This article was written by Sally Crosswell

Sally Crosswell has a Bachelor of Laws, a Bachelor of Communication and a Master of International and Community Development. She also completed a Graduate Diploma of Legal Practice at the College of Law. A former journalist, Sally has a keen interest in human rights law.

Fair Work Ombudsman (FWO)


The Fair Work Ombudsman (FWO) is an independent statutory agency created by the Fair Work Act 2009. It has the key role of ensuring compliance with workplace laws in Australia, most notably those laws that cover wages, entitlements and working conditions.

The FWO’s functions are set out in Section 682(1) of the Act and are to:

  • promote “harmonious, productive and co-operative workplace relations”;
  • promote compliance with the Act, awards, enterprise agreements, workplace determinations and Fair Work Commission orders;
  • educate, help and advise employees, employers, government authorities and organisations in workplace matters;
  • investigate breaches of the Act;
  • start court proceedings to enforce the Act;
  • refer matters to other authorities;
  • represent parties in court or before the Commission.

The FWO can make referrals to other government agencies, such as the Department of Home Affairs in instances of visa matters for migrant workers, or the Australian Federal Police when there may be criminal conduct suspected, such as people trafficking or bribery.

The Commission, the national workplace relations tribunal, was also established under the Act, and is responsible for administering the provisions of the Act. The Commission’s role includes setting minimum wages, creating and changing awards, approving enterprise agreements and adjudicating in workplace disputes such as unfair dismissal claims, bullying and industrial action.

Non-compliance assessment

When allegations of non-compliance are received, a case assessment is conducted to determine whether the FWO has jurisdiction and whether action is in the public interest.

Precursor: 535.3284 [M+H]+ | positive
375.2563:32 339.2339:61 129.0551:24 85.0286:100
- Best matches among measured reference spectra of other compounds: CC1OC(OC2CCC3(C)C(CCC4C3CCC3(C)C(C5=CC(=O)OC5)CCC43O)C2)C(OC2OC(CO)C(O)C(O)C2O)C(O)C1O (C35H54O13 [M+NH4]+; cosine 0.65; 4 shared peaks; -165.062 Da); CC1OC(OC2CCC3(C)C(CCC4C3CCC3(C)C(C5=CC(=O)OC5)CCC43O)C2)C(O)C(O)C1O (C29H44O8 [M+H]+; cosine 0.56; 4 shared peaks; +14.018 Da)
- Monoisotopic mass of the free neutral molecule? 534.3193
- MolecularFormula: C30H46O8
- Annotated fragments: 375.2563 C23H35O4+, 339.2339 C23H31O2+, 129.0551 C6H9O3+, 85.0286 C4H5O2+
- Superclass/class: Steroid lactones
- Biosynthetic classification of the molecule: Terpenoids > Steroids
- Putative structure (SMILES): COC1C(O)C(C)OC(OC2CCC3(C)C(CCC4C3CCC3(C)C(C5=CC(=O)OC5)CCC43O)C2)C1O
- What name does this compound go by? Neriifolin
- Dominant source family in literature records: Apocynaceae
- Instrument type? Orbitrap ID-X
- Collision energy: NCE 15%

Public interest factors include:

  • the efficient, effective and ethical use of public resources;
  • whether vulnerable workers are involved;
  • whether there is blatant disregard of laws or repeat offending;
  • the scale or impact on workers;
  • the current state of the employment relationship;
  • the availability of reliable evidence;

Inspectors

Fair Work Inspectors appointed under the Act can exercise compliance powers to investigate suspected contraventions of the National Employment Standards, or terms of an award, enterprise agreement, workplace determination, national minimum wage order or equal remuneration order.

They can enter premises to:

  • inspect work, processes or objects;
  • interview staff;
  • order the production of records and documents;
  • make copies of documents;
  • take samples.

Notices

The FWO has the power to issues several notices under the Act.

Notice to Produce

An Inspector can issue a Notice to Produce, which requires specified documents to be produced at a specified place by a specified time. Failure to comply without a reasonable excuse can result in a fine of up to $13,320 for an individual or $66,600 for a body corporate.